• NATO increased supply of weapons to Ukraine since 2018 (mainly by the United States and Turkey). This is interpreted by Russia as a security threat because if they let this trend continue the war against Ukraine in the future would be much costlier than a war today. 

DN: How do you see this playing out?

AP: The “hopeful for Ukraine” scenario would be that sufficient resistance by Ukrainian military and citizens would slow down the advancement of Russian troops. The initial projection by the U.S. intelligence was that Kyiv would fall in four days. If it takes a week instead, then potentially this invasion could be seen as too costly inside Russia and Putin could scale down his objectives. While such a scenario is unlikely, we’ve seen many acts of heroism and defiance from Ukraine’s military — the defending armies are oftentimes more motivated than the aggressors. In this case, Russia could potentially settle for Ukraine repealing its constitutional amendment about joining NATO and EU and committing to a neutral status (the Finland model). 

Additionally, another source of pressure on Putin here is public opinion inside Russia. Few wars are popular after their initial period. The longer Ukraine is able to mount the resistance and make this war last, the stronger the anti-war movement would normally become — although, of course, peaceful protests in Russia are risky and costly because of severe fines and police brutality, so it is unclear how much pressure could be placed on Putin from inside.

Given the disparity in military power, the likeliest outcome is that Russia will take over Kyiv quickly. Russia’s political objective is to install a pro-Russia government in Ukraine in perpetuity. While Putin and his officials claim that they do not plan to occupy Ukraine, I do not see how a pro-Russia government in Ukraine is achievable without a long-term occupation and outlawing of free and fair elections in Ukraine. 

Additionally, on Feb. 25, we received a glimpse of how Putin wants this invasion to be portrayed. Russian propaganda TV portrays this invasion as “liberation of Ukrainians from an illegal regime in Kyiv.” Putin and Lavrov (Russia’s foreign minister) issued statements on Feb. 25 in which they reiterated that Russia “does not plan to occupy Ukraine,” instead Russia plans to “liberate” Ukrainian people from “Nazis who captured power in Kyiv.” Putin also called on Ukraine’s military to carry out a coup d’état. So this is what Putin hopes will happen: a swift takeover of the capital, and Russian TV portraying Russian army as “liberators” of Ukraine.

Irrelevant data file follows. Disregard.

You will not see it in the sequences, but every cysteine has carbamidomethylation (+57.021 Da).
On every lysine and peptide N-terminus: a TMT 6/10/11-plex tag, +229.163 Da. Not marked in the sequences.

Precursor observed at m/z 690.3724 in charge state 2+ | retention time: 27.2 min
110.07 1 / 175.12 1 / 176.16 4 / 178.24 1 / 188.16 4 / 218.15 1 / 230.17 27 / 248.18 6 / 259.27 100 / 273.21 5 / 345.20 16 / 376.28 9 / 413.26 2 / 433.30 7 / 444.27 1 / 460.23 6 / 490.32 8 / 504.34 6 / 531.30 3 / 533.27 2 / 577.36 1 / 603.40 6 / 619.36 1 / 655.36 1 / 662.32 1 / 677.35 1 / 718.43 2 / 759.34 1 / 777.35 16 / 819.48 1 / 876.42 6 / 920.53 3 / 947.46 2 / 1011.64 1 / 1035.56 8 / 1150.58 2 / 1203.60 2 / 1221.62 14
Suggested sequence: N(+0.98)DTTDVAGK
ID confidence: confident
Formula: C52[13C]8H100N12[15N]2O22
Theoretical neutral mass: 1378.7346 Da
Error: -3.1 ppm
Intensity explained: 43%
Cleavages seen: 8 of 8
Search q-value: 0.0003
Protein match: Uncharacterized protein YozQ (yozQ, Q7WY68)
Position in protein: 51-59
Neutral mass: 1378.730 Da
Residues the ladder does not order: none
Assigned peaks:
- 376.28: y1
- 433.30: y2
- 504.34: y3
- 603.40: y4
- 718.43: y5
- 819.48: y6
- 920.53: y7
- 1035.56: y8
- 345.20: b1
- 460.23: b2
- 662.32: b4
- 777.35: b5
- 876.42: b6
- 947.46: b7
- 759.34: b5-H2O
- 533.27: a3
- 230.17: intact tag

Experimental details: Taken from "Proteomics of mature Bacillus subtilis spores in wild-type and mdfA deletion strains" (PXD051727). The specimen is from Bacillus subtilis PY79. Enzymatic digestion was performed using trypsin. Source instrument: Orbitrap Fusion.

It is unclear to me how much Putin believes his own words here, but I want to emphasize that these claims are divorced from reality. For example, the reference to “Nazis” — while a special obsession of Putin’s — has no basis.

First, President Zelenskyy is an ethnic Jew who was elected by 73% majority in 2019.

Second, Putin’s language refers to a far-right group that participated in the Euromaidan protests in 2013 that overturned Ukraine’s then pro-Russia government in early 2014 (the precursor event to the annexation of Crimea). That far-right group later formed a political party that did not receive enough votes to receive seats in the national parliament. One of its leaders ran for president in 2014 and received less than 1% of the popular vote! To recap: there is no basis for these claims, Ukraine is governed by a democratically elected government.

Additionally, Russian propaganda TV also often alludes to the campaign of discrimination (sometimes, described as “genocide”) against Russians and Russian speakers inside Ukraine. This is also false. The Russian language is widely spoken throughout the country. Ethnic Russians in Ukraine enjoy full political rights. 

DN: What is the appropriate role for the United States in this conflict? Are sanctions, collective statements of disapproval and coalition building effective deterrents to Putin’s aggression?

AP: As deterrents, these actions have failed. Deterrent threats succeed if you do not need to follow up on them. However, in the long run, if the European allies withstand the pain of these sanctions, they could work in completely isolating Russia’s economy and reorienting European energy market to other suppliers, so that Putin’s leverage over European leaders is diminished in the long run. Ideally, these sanctions should be styled after sanctions on Iran imposed in 2006 (targeting both energy and technology sectors) which ultimately incentivized Iranian elites to initiate negotiations around their nuclear program which eventually led to the signing of the Joint Comprehensive Plan of Action (commonly as the Iran nuclear deal). This should be a long-term project, as it will take time to reduce Europe’s reliance on Russia’s energy supplies. 

DN: What are the implications of this conflict for the United States, i.e., the specter of cyberattacks, inflation, worsening supply chain issues, stock market instability, but also, as a superpower that other nations have historically relied upon to push back against autocrats/dictators? 

AP: Yes, inflation is a likely consequence due to the disruption of energy markets. Regarding cyberattacks, I hope the administration will take a proportional approach when responding because escalation often is difficult to control. 

Some observers in the U.S. have called for a more muscular response. I would like to caution against such ideas. It is important to remember that for Russia, Ukraine is a key national interest, while the U.S. national interests are not threatened by this war. Ukraine is only a peripheral issue. While, of course, we’ll hear the rhetoric of democracy under attack, a confrontation between nuclear powers always carries the risk of a catastrophic mistake, technological failure, or accident. I appreciate the very clear line that the Biden administration has drawn by emphasizing that no troops would be sent to Ukraine. While it is heartbreaking to watch this catastrophe unfolding, it is in humanity’s interest for this war to remain a regional one.